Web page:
New Survey Highlights How Banking Customers Perceive Common Fees

A new study of U.S. banking customers sheds light on customers’ perceptions and attitudes toward common banking fees. The study, commissioned by McGuffin Creative Group and conducted by YouGov, reveals that customers largely do not see banking as a “service.” In fact, 77% of respondents view cable or internet packages as a service compared to just 54% who consider a bank account to be a service.

Further, the survey highlights that while customers generally have negative attitudes toward fees, they perceive some fees as more fair than others. Surprisingly, “late payment fees” are seen as the fairest of the common bank fees listed (ranked 4.5 on average of the 11 fees tested) compared to “teller service fees,” which are seen as the least fair (ranked 7.4 on average of the 11 fees tested).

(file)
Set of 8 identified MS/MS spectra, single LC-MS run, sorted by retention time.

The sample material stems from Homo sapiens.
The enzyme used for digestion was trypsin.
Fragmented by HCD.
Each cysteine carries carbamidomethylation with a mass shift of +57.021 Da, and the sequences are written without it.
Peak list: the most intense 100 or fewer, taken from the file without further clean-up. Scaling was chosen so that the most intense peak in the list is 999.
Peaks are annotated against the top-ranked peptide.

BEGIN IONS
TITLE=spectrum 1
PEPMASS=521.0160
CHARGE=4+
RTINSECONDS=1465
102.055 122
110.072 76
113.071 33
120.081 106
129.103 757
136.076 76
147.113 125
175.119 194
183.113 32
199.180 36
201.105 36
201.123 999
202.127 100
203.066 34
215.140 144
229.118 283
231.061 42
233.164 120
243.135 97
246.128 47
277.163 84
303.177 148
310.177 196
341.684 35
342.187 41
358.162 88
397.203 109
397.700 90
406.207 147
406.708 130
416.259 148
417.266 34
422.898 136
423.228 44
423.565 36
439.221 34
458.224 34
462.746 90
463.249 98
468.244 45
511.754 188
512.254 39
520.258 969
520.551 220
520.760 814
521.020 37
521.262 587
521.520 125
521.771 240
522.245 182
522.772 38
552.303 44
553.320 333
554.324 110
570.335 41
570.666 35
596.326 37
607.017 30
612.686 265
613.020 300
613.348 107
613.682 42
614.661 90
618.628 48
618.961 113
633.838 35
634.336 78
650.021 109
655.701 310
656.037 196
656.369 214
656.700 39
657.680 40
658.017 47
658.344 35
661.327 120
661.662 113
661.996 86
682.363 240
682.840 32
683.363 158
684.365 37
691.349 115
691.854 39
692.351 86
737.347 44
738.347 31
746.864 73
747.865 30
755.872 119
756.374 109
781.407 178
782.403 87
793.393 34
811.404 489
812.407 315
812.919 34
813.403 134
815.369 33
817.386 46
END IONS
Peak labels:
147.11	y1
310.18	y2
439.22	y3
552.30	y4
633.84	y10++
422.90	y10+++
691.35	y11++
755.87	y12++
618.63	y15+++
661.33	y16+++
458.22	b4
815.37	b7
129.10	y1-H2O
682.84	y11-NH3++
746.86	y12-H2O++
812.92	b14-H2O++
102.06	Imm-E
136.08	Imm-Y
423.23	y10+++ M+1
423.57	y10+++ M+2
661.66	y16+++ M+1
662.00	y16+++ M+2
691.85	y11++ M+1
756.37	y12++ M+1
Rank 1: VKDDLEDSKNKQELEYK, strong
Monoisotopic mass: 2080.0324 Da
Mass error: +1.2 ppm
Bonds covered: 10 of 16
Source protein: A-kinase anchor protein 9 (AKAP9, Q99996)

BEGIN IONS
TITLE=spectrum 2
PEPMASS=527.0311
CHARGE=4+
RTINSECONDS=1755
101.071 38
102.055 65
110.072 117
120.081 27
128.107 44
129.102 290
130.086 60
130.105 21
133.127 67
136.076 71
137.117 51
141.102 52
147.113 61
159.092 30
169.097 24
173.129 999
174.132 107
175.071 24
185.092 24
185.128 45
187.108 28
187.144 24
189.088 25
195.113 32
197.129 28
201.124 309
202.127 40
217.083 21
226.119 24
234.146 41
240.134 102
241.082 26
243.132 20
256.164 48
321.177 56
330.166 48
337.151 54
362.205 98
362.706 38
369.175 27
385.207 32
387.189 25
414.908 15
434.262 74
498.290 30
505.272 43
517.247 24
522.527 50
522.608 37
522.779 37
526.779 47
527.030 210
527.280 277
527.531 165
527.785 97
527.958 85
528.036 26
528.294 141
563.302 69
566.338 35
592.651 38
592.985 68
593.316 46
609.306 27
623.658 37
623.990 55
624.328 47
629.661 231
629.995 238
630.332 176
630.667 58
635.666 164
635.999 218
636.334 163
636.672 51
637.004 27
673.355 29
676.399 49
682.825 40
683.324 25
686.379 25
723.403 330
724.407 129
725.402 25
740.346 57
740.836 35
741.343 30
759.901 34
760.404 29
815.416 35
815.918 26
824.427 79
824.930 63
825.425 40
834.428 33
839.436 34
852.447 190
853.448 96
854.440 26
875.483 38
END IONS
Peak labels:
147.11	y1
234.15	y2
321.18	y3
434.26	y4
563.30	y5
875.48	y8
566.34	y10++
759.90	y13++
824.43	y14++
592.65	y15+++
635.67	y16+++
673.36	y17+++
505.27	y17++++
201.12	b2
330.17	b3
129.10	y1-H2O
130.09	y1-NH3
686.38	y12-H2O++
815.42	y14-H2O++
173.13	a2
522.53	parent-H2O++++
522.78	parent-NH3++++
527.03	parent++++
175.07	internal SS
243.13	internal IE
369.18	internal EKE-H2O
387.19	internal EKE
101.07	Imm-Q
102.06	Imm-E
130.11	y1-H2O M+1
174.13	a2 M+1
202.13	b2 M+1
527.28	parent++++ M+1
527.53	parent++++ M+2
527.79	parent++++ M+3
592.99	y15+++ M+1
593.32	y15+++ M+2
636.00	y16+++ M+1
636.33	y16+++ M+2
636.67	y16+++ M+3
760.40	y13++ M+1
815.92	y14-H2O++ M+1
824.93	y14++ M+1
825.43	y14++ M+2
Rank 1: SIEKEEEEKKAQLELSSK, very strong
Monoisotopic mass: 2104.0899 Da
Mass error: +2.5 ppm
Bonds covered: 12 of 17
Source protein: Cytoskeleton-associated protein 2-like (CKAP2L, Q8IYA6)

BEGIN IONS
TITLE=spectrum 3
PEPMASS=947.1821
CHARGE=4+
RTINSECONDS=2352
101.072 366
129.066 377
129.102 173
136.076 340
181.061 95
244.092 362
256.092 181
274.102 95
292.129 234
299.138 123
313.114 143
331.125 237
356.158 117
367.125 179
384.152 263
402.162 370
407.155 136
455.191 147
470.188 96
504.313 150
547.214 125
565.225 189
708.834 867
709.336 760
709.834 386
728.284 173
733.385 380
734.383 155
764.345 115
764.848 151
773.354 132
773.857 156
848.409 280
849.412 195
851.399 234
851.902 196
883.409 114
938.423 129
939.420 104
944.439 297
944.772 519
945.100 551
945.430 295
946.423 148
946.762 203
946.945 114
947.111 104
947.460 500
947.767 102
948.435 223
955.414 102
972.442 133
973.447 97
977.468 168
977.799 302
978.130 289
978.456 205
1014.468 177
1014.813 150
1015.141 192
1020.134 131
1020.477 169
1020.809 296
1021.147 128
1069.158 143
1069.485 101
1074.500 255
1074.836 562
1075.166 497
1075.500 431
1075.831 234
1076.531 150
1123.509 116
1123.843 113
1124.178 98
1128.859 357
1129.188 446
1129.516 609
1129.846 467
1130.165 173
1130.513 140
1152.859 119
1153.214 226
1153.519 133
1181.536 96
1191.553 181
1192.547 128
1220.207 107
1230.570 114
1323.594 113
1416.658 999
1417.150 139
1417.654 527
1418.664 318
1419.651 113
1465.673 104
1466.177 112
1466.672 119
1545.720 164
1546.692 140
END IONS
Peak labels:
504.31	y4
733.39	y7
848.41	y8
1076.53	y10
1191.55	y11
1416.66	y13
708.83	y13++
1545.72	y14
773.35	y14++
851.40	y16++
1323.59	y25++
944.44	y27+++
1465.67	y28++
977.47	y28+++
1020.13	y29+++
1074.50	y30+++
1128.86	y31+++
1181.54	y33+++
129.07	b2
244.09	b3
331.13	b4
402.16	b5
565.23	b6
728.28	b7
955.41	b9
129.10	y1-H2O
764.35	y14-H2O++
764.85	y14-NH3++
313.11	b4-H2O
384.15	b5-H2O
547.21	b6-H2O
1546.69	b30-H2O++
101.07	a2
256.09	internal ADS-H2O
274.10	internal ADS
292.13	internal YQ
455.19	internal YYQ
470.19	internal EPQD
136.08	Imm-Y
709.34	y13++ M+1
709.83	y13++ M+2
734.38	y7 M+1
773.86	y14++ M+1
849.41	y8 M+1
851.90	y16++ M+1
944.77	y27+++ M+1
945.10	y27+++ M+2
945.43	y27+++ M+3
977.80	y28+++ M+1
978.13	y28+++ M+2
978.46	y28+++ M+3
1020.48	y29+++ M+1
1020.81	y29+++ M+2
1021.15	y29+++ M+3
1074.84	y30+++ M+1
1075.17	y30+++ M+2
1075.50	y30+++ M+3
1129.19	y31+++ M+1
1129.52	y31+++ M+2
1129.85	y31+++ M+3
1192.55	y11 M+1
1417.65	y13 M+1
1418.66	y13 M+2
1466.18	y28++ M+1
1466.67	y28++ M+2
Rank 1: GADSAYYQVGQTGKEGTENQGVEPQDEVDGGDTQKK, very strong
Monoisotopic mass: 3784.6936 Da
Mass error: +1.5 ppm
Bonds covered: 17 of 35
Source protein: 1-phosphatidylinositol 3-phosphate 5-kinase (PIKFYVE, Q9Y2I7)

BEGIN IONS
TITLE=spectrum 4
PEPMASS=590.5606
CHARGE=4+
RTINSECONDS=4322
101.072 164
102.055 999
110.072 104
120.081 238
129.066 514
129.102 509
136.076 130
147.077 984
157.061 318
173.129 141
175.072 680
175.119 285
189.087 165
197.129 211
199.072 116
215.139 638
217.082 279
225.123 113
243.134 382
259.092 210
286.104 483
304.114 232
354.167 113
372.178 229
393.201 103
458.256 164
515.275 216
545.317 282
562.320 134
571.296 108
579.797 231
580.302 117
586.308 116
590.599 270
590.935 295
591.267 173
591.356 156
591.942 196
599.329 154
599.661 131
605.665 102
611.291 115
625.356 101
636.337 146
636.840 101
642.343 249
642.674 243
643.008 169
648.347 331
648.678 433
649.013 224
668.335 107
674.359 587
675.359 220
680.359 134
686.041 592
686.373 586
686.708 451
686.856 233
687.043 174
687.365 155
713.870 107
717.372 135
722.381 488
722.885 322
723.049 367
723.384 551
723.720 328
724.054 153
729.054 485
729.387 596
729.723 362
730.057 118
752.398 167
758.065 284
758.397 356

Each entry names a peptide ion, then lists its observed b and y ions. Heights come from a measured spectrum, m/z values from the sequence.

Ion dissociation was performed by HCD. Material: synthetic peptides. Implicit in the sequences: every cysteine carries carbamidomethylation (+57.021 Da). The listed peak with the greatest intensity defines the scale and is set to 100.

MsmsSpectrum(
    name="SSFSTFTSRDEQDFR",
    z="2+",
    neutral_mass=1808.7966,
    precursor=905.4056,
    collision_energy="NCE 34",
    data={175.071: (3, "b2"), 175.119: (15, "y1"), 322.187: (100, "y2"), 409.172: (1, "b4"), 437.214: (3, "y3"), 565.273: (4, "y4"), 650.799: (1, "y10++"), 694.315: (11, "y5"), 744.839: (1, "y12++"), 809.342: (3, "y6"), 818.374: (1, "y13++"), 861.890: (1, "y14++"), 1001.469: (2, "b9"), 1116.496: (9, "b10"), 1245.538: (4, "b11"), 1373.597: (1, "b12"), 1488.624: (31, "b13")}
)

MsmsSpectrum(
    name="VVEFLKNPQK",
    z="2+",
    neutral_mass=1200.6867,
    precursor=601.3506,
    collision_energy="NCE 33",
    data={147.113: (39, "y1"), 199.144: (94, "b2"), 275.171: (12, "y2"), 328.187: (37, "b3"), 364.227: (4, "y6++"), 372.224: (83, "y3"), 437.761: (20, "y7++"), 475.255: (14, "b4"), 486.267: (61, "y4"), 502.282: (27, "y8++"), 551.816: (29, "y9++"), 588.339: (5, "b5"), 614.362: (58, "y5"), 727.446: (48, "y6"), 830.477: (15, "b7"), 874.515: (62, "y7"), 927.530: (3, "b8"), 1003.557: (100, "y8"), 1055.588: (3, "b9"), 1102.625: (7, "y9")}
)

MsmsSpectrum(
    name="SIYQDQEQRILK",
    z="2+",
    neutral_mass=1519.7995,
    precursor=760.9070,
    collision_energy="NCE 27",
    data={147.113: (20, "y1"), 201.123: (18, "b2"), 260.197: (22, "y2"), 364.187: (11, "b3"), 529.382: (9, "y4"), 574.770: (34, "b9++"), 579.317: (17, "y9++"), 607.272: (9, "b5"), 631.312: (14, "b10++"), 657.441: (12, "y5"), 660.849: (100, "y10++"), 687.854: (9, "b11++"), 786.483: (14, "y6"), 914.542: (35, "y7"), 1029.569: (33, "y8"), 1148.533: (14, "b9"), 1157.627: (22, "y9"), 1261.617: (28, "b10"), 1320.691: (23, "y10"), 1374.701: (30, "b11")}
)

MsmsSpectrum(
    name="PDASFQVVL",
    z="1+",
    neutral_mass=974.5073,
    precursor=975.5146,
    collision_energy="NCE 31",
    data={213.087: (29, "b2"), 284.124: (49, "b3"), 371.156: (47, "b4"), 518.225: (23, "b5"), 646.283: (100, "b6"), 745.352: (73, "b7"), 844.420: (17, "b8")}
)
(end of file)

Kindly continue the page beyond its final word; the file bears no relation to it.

Betsy Fiden, partner and head of marketing and strategy at McGuffin Creative Group, says that as a consultant to financial marketers at large banks over the last two decades, her agency has seen the ways fees have posed a roadblock to effective customer communication and brand trust. 

“Fees have always been the elephant in the room between banks and customers,” Fiden says. “Banks have traditionally communicated fee information poorly or opaquely and that lack of transparency has led customers to view fees with suspicion or resentment — even toward fees customers might see as justified if they were better informed.”

For access to the free survey report “Banks, Customers and Fees: An In-Depth Look for Bank Marketers,” visit: